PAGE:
When Jeff Mangum steps out on to the stage of the Phoenix Theater on April 9, it won't just be another show for the history books. It'll also be a minor miracle.
That's because for years, Mangum, frontman and genius behind the universally revered band Neutral Milk Hotel, seemed to disappear almost entirely. He stopped making music. His label, Merge Records, dutifully denied requests for interviews. Rumors swirled of his alleged mental problems, his presumed agoraphobia, even his possible death.
Over this 10-year span, Neutral Milk Hotel's 1997 masterpiece In the Aeroplane Over the Sea, at first a cult record, enjoyed exponentially increasing sales and turned into a signpost for a new generation. With the instrumentation of Love's Forever Changes and the lyrical density of Dylan's Blonde on Blonde, and using the story of Anne Frank as a rough thematic guide, the album routinely shows up on top-selling vinyl lists, on "most influential albums of all time" lists, on "Best Albums of the 1990s" lists.
What did Mangum do to promote it upon its release? After a modest tour, Mangum, feeling the mounting pressure of fame, faded away. For a long time, all anyone knew was that he'd gone overseas and captured field recordings of native folk music in Bulgaria. It only added to the mystique.
Mangum's is the type of story that Searching for Sugarman–style filmmakers salivate over, that rock journalists love, that fans frustratingly try to comprehend. Then, in 2008, it was almost as if the pressure of being a mythic reclusive became greater than the pressures of fame. Mangum started performing as a guest musician for other bands. Finally, at a show in Kentucky, he led the audience outside the venue, down the street to a nearby field and, with some former Neutral Milk Hotel members, played In the Aeroplane's "The Fool," outside in the nighttime air. It was the first Neutral Milk Hotel performance in 10 years.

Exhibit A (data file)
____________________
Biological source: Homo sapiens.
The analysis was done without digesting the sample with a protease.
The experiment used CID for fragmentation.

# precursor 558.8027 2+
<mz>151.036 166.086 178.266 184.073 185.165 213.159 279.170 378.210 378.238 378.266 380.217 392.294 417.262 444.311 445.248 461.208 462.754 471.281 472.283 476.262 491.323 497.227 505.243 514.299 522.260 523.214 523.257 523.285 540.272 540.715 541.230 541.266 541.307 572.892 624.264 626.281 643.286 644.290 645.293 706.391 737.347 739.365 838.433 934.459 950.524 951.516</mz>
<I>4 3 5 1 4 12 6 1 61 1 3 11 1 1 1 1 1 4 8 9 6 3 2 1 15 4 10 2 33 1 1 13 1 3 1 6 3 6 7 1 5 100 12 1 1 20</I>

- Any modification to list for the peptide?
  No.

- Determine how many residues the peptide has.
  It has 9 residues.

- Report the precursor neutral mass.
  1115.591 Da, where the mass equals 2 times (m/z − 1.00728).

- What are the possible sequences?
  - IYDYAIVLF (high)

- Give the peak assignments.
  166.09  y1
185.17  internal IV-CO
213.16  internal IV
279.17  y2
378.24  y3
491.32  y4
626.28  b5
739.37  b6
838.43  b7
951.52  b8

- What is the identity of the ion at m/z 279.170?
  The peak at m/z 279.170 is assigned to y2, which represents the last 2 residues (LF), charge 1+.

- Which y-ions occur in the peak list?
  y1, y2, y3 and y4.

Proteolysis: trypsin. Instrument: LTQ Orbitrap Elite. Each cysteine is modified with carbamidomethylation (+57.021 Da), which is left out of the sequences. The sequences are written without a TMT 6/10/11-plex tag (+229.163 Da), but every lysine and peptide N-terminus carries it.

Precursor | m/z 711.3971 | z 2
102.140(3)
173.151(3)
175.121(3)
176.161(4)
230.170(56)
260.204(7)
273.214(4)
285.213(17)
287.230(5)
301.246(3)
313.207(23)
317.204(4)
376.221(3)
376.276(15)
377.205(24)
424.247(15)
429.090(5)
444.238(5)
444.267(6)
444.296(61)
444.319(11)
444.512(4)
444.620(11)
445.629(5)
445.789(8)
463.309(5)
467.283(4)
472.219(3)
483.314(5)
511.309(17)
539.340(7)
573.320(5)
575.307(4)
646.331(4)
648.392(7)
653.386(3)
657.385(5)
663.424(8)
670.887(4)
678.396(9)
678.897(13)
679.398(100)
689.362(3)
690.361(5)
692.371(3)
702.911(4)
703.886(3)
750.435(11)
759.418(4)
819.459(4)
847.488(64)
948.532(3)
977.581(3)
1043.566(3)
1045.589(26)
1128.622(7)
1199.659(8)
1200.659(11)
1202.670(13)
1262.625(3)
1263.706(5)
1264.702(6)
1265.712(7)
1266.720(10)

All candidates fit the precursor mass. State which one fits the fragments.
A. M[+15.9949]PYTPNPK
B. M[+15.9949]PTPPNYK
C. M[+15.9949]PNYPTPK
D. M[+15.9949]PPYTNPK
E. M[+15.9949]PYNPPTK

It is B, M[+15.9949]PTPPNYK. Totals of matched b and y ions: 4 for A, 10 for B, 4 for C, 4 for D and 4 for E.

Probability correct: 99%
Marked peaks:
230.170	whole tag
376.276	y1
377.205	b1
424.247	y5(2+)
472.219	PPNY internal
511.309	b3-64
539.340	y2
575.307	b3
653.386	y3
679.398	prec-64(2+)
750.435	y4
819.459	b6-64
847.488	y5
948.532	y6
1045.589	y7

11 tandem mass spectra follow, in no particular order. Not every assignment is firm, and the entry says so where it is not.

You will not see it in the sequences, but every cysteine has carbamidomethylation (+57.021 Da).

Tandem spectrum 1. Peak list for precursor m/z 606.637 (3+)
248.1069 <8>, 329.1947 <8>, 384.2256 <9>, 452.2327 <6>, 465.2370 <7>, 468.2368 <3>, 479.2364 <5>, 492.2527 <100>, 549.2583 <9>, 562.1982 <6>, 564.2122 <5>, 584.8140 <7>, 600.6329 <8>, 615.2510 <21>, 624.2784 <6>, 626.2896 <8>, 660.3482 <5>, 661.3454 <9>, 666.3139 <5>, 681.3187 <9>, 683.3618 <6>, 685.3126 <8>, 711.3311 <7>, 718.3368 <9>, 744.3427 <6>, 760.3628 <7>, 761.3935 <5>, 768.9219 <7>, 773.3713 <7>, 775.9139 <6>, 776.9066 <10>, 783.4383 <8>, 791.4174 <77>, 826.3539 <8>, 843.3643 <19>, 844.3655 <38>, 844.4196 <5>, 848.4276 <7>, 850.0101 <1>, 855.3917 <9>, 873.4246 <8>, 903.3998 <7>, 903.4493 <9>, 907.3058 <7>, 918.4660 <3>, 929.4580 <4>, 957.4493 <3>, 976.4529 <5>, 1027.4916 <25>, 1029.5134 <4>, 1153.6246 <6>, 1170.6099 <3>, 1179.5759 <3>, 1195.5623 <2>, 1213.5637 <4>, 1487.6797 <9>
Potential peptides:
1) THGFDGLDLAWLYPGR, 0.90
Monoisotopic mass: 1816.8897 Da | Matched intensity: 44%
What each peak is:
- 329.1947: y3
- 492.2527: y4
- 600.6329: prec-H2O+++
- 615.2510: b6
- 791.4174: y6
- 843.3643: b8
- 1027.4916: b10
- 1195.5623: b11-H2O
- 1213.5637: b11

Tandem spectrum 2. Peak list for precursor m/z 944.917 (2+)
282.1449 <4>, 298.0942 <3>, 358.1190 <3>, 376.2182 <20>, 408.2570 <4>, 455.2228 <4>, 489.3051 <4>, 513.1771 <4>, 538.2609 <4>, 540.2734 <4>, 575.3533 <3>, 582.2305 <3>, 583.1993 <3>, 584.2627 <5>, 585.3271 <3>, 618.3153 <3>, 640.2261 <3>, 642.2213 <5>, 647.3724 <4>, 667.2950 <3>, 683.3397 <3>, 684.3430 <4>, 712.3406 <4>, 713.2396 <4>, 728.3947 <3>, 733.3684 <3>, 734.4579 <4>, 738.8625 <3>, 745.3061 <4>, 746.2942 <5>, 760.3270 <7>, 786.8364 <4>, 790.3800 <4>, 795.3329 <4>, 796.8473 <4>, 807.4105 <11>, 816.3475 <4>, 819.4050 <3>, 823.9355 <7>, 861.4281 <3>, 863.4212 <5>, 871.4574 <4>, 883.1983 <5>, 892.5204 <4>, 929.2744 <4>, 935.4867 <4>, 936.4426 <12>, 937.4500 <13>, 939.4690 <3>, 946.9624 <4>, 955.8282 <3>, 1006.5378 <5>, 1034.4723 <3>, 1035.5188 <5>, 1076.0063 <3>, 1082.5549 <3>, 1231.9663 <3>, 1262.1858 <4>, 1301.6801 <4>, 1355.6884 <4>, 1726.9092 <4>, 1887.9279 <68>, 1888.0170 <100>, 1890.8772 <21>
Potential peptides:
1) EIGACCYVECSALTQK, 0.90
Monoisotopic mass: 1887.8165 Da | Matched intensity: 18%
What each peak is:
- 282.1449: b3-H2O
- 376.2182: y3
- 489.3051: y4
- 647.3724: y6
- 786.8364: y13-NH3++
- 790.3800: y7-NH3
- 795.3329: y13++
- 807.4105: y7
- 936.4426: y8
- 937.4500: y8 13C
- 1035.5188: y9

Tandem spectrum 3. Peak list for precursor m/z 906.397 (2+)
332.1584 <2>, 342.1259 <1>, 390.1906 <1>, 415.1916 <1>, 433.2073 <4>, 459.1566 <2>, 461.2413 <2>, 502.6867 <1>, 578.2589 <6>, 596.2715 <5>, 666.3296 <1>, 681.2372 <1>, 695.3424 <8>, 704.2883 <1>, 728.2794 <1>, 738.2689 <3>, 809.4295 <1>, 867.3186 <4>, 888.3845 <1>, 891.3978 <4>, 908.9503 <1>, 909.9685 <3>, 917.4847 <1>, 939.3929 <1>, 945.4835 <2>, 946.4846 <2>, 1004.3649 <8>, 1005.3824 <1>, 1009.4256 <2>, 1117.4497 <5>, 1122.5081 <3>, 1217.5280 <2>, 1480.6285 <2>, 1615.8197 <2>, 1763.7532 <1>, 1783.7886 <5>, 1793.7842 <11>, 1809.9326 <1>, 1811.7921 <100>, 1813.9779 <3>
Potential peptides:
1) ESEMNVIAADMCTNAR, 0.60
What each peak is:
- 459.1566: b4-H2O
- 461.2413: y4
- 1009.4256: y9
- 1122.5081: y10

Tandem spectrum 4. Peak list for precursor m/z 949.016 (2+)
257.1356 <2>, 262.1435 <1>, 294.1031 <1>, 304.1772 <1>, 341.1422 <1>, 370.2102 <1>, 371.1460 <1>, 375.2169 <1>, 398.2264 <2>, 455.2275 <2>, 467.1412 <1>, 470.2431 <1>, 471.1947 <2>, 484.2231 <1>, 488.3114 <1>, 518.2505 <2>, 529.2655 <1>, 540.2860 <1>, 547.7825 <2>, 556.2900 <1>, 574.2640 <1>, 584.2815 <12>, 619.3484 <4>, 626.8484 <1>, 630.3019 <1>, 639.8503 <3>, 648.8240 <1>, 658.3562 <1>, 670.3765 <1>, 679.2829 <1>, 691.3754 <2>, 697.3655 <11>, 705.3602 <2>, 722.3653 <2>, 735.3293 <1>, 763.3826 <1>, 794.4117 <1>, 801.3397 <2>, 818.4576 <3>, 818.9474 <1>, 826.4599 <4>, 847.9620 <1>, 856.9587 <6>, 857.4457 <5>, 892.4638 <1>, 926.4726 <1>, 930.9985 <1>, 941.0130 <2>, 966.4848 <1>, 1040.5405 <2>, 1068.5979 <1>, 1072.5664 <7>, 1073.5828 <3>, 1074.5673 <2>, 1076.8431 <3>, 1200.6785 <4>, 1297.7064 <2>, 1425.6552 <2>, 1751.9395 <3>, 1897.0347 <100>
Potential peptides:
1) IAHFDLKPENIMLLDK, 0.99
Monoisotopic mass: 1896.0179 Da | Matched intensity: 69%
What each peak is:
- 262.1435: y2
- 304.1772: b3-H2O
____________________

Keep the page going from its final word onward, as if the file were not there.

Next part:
Over the next few years, Mangum popped up more often—at other bands' shows, at benefits for sick friends and, most famously, at the Occupy Wall Street protests in Zuccotti Park. Slowly, he began touring, but remained wary of the attention. At a show in Oakland last year, he walked onto the stage and silently motioned for people to put down their cameras and phones; amazingly, they complied.
Three things can be expected of Mangum's show in Petaluma. One, tickets will go quickly. Two, people will sing along, loudly. But mostly, Mangum will dazzle the faithful who spent 10 years believing.